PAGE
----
4. Mentalization of complex emotions in borderline personality disorder: The impact of parenting and exposure to trauma on the performance in a novel cartoon-based task.

    PubMed

    Brüne, Martin; Walden, Sarah; Edel, Marc-Andreas; Dimaggio, Giancarlo

    2016-01-01

    Borderline personality disorder (BPD) is characterized by a range of interpersonal difficulties, which are, in part, related to adverse experiences during childhood. Unresponsive parenting and traumatization may cause functional impairment of mentalization, i.e. the ability to reflect upon own and others' mental states. However, the relationship of poor parenting, trauma and mentalization in BPD has not exhaustively been studied. Thirty patients diagnosed with BPD and 30 matched control subjects were asked to sequence a novel cartoon-based mentalization task involving complex emotions such as jealousy, shame, guilt etc. In addition, they were required to reason about cognitive and affective mental states of the cartoon characters. The quality of parental care was assessed using a self-report measure for recalled parental rearing style, and childhood trauma was measured in retrospect using the Childhood Trauma Questionnaire. Patients with BPD performed more poorly in all aspects of the cartoon task. Mentalizing skills, particularly relating to affective mental states, were uniquely associated with the quality of recalled parental care and childhood trauma. Together, the quality of parental care and the experience of childhood trauma negatively impact on mentalization in BPD, even in an experimental "offline" task. PMID:26350276

  5. Pilot task-based assessment of noise levels among firefighters

    PubMed Central

    Neitzel, RL; Hong, O; Quinlan, P; Hulea, R

    2012-01-01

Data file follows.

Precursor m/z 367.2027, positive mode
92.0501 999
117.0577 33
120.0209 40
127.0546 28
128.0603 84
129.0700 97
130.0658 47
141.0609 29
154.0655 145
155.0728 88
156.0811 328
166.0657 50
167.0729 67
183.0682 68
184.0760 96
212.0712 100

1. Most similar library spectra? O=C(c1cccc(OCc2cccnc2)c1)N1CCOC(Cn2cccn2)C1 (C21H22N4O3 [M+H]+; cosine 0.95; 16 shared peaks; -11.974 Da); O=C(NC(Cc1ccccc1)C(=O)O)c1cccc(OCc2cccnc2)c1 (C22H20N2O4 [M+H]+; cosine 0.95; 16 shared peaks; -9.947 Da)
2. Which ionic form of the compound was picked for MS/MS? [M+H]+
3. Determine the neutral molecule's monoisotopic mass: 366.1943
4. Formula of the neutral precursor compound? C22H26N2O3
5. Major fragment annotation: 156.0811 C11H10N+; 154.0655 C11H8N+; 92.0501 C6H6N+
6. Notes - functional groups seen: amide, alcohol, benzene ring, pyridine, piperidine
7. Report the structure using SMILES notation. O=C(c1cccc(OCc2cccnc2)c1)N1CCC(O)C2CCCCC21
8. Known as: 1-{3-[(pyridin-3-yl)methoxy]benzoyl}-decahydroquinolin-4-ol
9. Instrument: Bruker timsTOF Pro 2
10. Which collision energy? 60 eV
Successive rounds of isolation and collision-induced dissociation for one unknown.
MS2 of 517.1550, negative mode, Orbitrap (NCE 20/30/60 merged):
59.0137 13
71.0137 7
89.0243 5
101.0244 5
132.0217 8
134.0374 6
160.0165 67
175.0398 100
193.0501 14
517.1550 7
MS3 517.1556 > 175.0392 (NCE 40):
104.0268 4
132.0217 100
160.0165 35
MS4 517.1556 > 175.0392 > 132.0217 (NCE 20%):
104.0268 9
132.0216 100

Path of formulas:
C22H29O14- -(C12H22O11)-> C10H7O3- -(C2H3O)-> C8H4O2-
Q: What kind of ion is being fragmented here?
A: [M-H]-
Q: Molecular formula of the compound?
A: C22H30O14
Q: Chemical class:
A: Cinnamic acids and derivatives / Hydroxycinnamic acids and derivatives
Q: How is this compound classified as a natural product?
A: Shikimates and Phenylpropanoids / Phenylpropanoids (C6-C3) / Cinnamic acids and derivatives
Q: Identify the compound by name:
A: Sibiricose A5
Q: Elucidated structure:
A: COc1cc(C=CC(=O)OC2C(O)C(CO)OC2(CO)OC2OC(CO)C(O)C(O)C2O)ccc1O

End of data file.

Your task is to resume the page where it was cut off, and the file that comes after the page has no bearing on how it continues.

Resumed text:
PURPOSE Over one million American firefighters are routinely exposed to various occupational hazards agents. While efforts have been made to identify and reduce some causes of injuries and illnesses among firefighters, relatively little has been done to evaluate and understand occupational noise exposures in this group. The purpose of this pilot study was to apply a task-based noise exposure assessment methodology to firefighting operations to evaluate potential noise exposure sources, and to use collected task-based noise levels to create noise exposure estimates for evaluation of risk of noise-induced hearing loss by comparison to the 8-hr and 24-hr recommended exposure limits (RELs) for noise of 85 and 80.3 dBA, respectively. METHODS Task-based noise exposures (n=100 measurements) were measured in three different fire departments (a rural department in Southeast Michigan and suburban and urban departments in Northern California). These levels were then combined with time-at-task information collected from firefighters to estimate 8-hr noise exposures for the rural and suburban fire departments (n=6 estimates for each department). Data from 24-hr dosimetry measurements and crude self-reported activity categories from the urban fire department (n=4 measurements) were used to create 24-hr exposure estimates to evaluate the bias associated with the task-based estimates. RESULTS Task-based noise levels were found to range from 82–109 dBA, with the highest levels resulting from use of saws and pneumatic chisels. Some short (e.g., 30 min) sequences of common tasks were found to result in nearly an entire allowable daily exposure. The majority of estimated 8-hr and 24-hr exposures exceeded the relevant recommended exposure limit. Predicted 24-hr exposures showed substantial imprecision in some cases, suggesting the need for increased task specificity. CONCLUSIONS The results indicate potential for overexposure to noise from a variety of firefighting tasks and equipment, and suggest a need for further exposure characterization and additional hearing loss prevention efforts. RELEVANCE TO INDUSTRY Firefighters may be at risk of noise-induced hearing loss, which can affect their fitness for duty and ability to respond effectively to emergencies. The results of this study suggest that additional efforts at hearing loss prevention among firefighters are warranted. PMID:24443622